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Honor Code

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NEWS
May 5, 1993
Some midshipmen do lie, cheat or steal. Some get caught. Some confess. Some get away with it.Although the U.S. Naval Academy claims a higher moral ground, its honor system is no more perfect than those at other colleges and universities.Did the honor code bring to justice every midshipman who saw a copy of a stolen electrical engineering test before it was given this past Dec. 14? Probably not.This was the biggest cheating scandal at the academy in 20 years, with 28 juniors accused and others suspected of knowing about the stolen test.
ARTICLES BY DATE
NEWS
March 30, 2011
For years my contention has been that employees who are not supervised are more likely to "cheat" the system than not. To speak of the "honor code" among American workers is to speak in the past tense. Without immediate supervision, given the opportunity to pull up their shirt sleeves or opt for the sofa, most Americans would opt for the sofa. So I was not surprised in the least to hear of the arrests of 13 city employees found goofing off on the job ("13 workers caught gambling," March 27)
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NEWS
August 5, 1993
The U.S. Naval Academy has launched a review of its honor code, prompted by charges that the system failed during a recent cheating scandal. But that misses the point. The code did not fail; the failure lies with the midshipmen who chose to clam up or lie when they appeared before the honor board.The honor code is simple: A midshipman does not lie, cheat or steal. And if a midshipman knows or suspects someone has lied, cheated or stolen, he or she has a moral obligation to report it and tell the truth about what is known before a student honor board.
NEWS
By Justin Fenton, The Baltimore Sun | July 13, 2010
The Naval Academy superintendent, recently under fire over an off-the-books "slush fund," will be forced out of his position a month earlier than expected, officials said Tuesday, as the military also overturned his recommendations that two students be expelled. Vice Adm. Jeffrey L. Fowler had planned to retire in September after three years at the academy's helm, but the chief of naval operations, Adm. Gary Roughead, directed an exit by the first week in August, saying it would "better position the Naval Academy for success in the upcoming year," according to a Navy spokesman.
NEWS
By Tom Bowman and Tom Bowman,Staff Writer | December 17, 1993
WASHINGTON -- A Naval Academy advisory committee has recommended sweeping changes in the midshipmen's 42-year-old honor code, which has been sharply criticized following the largest cheating scandal in academy history.The Board of Visitors, made up of presidential and congressional appointees, recommended dozens of changes, including one that would make it harder to expel a midshipman because it would allow honor boards to recommend punishments other than dismissal.The changes generally call for more rigorous training in the honor code and a strict legal review of alleged honor offenses.
NEWS
By Tom Bowman and Tom Bowman,Staff Writer | December 7, 1993
The U.S. Naval Academy's strict honor code, tarnished by last year's widespread cheating scandal, may be revamped to include a larger role for lawyers, officers and faculty in the education and enforcement process.Currently, midshipmen are largely responsible for investigating and ruling on honor violations as well as educating the brigade on the code.An academy committee, which has spent two months studying the honor system, will this week draft its report, which is expected to recommend that the burden for upholding the 42-year-old code be shared with military and academy officials, academy and committee sources said.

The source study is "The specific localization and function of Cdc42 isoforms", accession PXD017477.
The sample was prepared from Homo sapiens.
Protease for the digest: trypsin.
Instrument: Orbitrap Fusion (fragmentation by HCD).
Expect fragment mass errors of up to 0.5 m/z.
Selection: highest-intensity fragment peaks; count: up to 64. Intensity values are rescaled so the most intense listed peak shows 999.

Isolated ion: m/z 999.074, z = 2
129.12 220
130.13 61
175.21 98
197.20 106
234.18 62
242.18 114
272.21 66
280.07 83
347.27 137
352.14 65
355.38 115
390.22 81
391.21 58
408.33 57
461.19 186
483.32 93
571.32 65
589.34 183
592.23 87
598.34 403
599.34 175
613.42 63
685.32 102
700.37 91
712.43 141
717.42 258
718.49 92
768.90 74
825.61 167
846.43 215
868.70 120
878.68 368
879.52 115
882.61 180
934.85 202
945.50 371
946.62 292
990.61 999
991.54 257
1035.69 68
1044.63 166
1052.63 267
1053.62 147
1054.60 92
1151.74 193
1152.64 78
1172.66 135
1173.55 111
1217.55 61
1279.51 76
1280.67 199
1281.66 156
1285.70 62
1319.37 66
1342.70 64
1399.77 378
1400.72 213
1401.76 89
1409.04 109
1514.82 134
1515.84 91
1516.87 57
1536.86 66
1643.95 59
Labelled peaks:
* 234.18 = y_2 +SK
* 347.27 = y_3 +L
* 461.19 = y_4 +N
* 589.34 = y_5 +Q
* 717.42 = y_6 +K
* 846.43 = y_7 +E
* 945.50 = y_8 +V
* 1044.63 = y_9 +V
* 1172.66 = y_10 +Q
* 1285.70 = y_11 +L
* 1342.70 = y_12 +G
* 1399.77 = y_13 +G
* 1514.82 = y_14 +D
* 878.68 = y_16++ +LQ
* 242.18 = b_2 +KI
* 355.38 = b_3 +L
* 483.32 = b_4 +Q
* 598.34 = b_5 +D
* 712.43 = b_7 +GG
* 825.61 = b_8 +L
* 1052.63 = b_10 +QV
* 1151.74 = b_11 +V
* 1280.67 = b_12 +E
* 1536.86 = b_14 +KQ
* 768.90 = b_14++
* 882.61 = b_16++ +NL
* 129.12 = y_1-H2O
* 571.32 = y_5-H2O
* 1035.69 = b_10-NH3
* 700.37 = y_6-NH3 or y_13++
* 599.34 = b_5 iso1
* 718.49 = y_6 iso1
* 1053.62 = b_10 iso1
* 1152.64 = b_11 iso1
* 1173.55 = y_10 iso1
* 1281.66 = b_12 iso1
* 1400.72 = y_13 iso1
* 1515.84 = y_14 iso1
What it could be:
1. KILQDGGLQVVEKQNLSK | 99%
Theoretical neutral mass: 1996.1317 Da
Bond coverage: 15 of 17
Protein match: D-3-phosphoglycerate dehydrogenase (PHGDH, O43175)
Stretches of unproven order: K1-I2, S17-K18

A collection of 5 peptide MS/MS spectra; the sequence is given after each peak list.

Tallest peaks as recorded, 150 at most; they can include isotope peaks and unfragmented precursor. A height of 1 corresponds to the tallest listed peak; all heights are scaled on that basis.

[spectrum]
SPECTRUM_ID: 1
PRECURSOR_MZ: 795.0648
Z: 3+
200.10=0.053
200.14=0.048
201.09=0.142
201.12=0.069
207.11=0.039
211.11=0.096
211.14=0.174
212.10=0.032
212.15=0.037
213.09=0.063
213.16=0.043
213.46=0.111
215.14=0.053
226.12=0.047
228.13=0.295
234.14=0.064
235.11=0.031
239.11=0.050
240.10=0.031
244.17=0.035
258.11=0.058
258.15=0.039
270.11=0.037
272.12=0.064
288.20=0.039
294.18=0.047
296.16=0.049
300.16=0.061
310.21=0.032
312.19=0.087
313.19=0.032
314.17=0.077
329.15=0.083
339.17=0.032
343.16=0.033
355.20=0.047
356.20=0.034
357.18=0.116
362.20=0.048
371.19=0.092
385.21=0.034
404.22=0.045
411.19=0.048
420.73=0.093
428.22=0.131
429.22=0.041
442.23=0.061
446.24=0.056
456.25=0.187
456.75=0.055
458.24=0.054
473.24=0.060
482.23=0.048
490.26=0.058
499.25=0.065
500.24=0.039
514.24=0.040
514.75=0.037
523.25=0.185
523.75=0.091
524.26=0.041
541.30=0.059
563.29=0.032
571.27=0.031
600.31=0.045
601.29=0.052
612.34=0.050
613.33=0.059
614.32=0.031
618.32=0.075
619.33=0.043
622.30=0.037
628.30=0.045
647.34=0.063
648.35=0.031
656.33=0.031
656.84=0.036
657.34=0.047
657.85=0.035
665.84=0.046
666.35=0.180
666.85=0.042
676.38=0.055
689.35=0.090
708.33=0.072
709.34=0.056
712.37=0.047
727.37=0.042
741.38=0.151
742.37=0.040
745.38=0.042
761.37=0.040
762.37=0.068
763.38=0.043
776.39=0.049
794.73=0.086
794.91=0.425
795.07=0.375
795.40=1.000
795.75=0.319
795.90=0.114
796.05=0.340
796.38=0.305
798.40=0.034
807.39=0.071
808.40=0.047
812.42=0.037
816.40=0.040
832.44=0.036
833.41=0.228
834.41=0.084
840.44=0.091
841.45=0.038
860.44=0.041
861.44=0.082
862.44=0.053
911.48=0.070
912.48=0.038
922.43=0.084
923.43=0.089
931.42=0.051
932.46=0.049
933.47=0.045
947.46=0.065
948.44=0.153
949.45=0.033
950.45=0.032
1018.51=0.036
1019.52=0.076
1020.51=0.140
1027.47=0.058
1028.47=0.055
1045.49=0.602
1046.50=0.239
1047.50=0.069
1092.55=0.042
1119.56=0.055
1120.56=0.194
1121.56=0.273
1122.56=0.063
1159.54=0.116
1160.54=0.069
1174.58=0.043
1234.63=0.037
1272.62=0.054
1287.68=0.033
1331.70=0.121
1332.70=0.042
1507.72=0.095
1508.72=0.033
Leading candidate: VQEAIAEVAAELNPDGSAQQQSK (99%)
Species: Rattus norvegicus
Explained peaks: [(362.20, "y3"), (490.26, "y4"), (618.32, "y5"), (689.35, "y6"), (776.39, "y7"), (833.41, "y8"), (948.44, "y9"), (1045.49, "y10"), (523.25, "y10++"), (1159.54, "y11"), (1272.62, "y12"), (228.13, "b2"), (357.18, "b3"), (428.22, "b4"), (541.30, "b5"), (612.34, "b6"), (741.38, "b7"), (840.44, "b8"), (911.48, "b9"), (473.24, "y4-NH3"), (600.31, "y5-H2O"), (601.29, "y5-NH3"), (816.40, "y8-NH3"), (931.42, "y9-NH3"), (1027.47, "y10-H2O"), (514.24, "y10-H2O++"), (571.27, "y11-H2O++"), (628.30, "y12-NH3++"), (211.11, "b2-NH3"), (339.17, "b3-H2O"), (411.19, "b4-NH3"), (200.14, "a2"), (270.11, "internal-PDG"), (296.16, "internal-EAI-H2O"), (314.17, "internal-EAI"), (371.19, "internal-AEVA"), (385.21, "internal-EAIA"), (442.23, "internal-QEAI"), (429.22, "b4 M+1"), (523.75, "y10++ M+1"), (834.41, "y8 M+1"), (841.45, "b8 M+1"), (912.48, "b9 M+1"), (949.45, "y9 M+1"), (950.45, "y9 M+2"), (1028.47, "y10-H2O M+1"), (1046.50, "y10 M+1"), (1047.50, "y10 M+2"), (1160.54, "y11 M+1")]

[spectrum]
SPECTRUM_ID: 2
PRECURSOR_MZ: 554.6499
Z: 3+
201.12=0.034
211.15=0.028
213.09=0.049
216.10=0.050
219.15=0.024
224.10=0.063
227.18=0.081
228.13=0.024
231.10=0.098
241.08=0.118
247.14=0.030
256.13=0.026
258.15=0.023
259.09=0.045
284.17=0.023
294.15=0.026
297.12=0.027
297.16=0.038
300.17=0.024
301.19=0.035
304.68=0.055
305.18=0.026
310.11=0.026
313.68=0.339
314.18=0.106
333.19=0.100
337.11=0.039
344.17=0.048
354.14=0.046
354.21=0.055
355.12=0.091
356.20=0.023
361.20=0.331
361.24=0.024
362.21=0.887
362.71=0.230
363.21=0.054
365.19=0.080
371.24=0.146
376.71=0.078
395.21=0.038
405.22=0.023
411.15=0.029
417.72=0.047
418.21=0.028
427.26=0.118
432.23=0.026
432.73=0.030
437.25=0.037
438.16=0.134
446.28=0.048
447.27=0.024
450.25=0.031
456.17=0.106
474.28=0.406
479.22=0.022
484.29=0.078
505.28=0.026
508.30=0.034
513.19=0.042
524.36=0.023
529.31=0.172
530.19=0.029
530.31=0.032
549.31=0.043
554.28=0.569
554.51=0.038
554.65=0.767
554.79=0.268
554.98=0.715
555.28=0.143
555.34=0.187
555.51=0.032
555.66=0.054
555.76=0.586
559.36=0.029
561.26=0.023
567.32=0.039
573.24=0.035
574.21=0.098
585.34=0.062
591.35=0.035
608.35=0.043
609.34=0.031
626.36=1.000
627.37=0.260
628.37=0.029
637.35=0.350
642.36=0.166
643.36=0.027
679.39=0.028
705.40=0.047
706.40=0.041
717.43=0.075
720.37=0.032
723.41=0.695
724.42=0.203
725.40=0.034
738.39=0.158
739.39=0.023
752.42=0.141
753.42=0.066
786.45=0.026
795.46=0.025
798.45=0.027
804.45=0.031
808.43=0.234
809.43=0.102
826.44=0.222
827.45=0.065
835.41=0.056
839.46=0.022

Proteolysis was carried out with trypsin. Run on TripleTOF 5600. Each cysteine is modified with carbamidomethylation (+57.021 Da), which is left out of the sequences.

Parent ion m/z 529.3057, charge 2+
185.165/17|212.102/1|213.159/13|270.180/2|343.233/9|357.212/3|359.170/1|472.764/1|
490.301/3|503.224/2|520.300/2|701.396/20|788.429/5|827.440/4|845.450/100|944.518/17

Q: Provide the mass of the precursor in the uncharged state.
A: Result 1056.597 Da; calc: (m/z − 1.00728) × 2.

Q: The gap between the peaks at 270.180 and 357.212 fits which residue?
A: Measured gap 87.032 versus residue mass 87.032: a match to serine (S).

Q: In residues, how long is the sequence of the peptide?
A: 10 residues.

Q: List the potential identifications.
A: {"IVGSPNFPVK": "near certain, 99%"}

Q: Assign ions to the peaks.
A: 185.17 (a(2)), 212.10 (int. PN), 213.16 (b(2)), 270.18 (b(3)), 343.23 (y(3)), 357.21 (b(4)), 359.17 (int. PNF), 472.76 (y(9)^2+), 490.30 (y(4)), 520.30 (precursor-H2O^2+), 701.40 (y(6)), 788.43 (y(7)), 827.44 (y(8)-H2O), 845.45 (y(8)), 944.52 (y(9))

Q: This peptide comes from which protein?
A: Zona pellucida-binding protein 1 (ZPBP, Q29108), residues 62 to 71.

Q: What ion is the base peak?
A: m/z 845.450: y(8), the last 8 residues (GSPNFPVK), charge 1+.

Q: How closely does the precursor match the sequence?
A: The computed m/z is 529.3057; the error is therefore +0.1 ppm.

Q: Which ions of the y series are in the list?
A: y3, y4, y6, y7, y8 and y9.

NEWS
By Tom Bowman and Tom Bowman,Staff Writer | December 17, 1993
WASHINGTON -- A U.S. Naval Academy advisory committee recommended sweeping changes yesterday in the midshipmen's 42-year-old honor code, which has been sharply criticized following the largest cheating scandal in academy history.The Board of Visitors, made up of presidential and congressional appointees, recommended dozens of changes, including one that would make it harder to expel a midshipman because it would allow honor boards to recommend punishments other than dismissal.The changes generally call for more rigorous training in the honor code and a strict legal review of alleged honor offenses.
NEWS
By JoAnna Daemmrich and Holly Selby and JoAnna Daemmrich and Holly Selby,Staff Writers | February 14, 1993
From the day they arrive at the Naval Academy, midshipmen are taught to polish brass, to follow orders, to put the group before the individual. Above all, they are taught that personal honor is absolute.Last week's announcement that at least 28 midshipmen were involved in passing around copies of a stolen final exam for one of the school's toughest courses strikes at the very heart of that philosophy."We're talking from Day One, from the very first day we get here we know that honor is the most important thing," said Reuben Brigety, a 19-year-old sophomore from Jacksonville, Fla. "If the men we lead and our supervisors can't trust us, then the system doesn't work."
NEWS
By Tom Bowman and JoAnna Daemmrich and Tom Bowman and JoAnna Daemmrich,Staff Writers | August 18, 1993
The Naval Academy's strict honor code, sharply criticized after a major cheating scandal, should be reviewed with an eye toward refinement, an academy panel says.The eight-member group composed of students, officers and faculty members told Capt. John B. Padgett III, commandant of midshipmen, earlier this month that midshipmen and professors do not have a "grasp" of the concept or how it should be administered.The academy's superintendent, Rear Adm. Thomas C. Lynch, established the committee last month and told the Board of Visitors, which oversees the academy, that he expected a report by the time the brigade returned in late August.